Hudson et al. v. United States, 197 F.2d 845 (5th Cir. 1952)Annotate this Case
J. Hubert Farmer, Dothan, Ala. for appellants.
Ben Hardeman, Asst. U. S. Atty., E. Burns Parker, U. S. Atty., Montgomery, Ala., for appellee.
Before HUTCHESON, Chief Judge, and RUSSELL and STRUM, Circuit Judges.
Proceeding by libel of information under Sec. 3116 and 3321 of the Internal Revenue Code, 26 U.S.C.A. §§ 3116, 3321, the United States sought forfeiture of a 1950 model Ford Coach on charges that on March 1, 1951, it was used in the removal, deposit, concealment, and sale of 50 gallons of non-tax-paid distilled spirits.
The claimants having filed their claim and answer denying the charges of the libel, a trial of the issues joined resulted in findings of fact and conclusions of law sustaining the claim of the libel and adjudging forfeiture accordingly.
Claimants, appealing from the judgment and seeking its reversal, assign two grounds of error. The first is that the evidence was insufficient to support the judgment. The second is that the evidence mainly relied on was incriminating evidence extorted from the witness Elbert Johnson by compulsion after he had claimed his constitutional privilege against self incrimination, and the judgment should, therefore, be reversed as based on illegally obtained evidence.
We cannot agree with appellant. We think it clear that there was ample evidence unless, under the appellants' second point, the evidence of Elbert Johnson is excluded. As to this point, we are of the clear opinion that if Elbert Johnson were here complaining of the action of the court in compelling him to testify, we should be obliged to sustain his complaint. We are, however, of the equally clear opinion that appellant cannot predicate error on the compulsion.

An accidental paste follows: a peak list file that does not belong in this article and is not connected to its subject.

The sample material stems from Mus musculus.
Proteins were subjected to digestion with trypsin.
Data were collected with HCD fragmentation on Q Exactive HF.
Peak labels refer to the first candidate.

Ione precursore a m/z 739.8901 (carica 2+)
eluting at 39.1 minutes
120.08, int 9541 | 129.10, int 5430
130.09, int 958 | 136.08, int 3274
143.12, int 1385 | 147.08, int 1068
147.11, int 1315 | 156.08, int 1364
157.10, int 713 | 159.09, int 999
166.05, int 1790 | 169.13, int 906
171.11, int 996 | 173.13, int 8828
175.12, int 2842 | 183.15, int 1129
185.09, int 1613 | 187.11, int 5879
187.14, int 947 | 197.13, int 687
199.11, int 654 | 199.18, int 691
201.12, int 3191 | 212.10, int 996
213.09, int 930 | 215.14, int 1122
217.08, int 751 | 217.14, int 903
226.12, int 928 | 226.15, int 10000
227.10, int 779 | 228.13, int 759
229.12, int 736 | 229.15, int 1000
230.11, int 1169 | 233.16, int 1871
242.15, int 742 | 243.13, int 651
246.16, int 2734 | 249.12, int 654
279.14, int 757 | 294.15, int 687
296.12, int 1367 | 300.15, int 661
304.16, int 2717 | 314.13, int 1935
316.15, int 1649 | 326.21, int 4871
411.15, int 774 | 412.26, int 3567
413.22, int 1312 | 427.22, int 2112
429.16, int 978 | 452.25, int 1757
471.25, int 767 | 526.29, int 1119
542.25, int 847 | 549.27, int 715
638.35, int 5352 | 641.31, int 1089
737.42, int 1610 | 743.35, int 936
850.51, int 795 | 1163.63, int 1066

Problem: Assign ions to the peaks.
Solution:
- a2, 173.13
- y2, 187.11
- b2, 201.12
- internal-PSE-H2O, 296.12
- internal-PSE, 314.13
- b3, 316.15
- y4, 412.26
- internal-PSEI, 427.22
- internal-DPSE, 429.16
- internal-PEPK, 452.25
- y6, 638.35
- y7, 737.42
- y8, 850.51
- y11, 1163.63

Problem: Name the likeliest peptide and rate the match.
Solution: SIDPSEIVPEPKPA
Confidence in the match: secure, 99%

The difference between the position of the appellant and that of the witness in respect of the deprivation of his privilege is clearly and correctly set out in Beauvoir Club v. State, 148 Ala. 643, 42 So. 1040, 1043.1
No reversible error appearing, the judgment is
"The next question presented by the record relates to the action of the court in requiring the state's witness Jackson to testify in regard to sales of liquor by others than himself, notwithstanding the witness claimed the privilege not to testify. If it be conceded that the matters about which the witness claimed the privilege not to testify were incriminating, yet we think the ruling of the court cannot be presented here for review by the defendant. It is undoubtedly the law that a witness cannot be compelled to answer any question the answer to which would tend to incriminate him, or would constitute a necessary link in the chain of testimony sufficient to convict him of a criminal offense. Ex parte Boscowitz, 84 Ala. 463, 4 So. 279, 5 Am.St. Rep. 384; Alston's Case [Alston v. State], 109 Ala. 51, 20 So. 81. But the privilege is personal to the witness, and cannot be claimed for him by a party to the suit (2 Elliot on Ev. § 1007; 30 Am. & Eng. Ency. p. 1165); and when it is claimed by the witness, and the court rules the witness must answer, and he does answer without further protest by him, notwithstanding the defendant objects and excepts to the court's ruling, the evidence is not illegal as to the defendant, and he cannot review the action of the court here. The witness might have persisted in his refusal to answer, and, if held in contempt, he (the witness) might present the action of the court for review by certiorari, as was done in the Boscowitz Case, supra."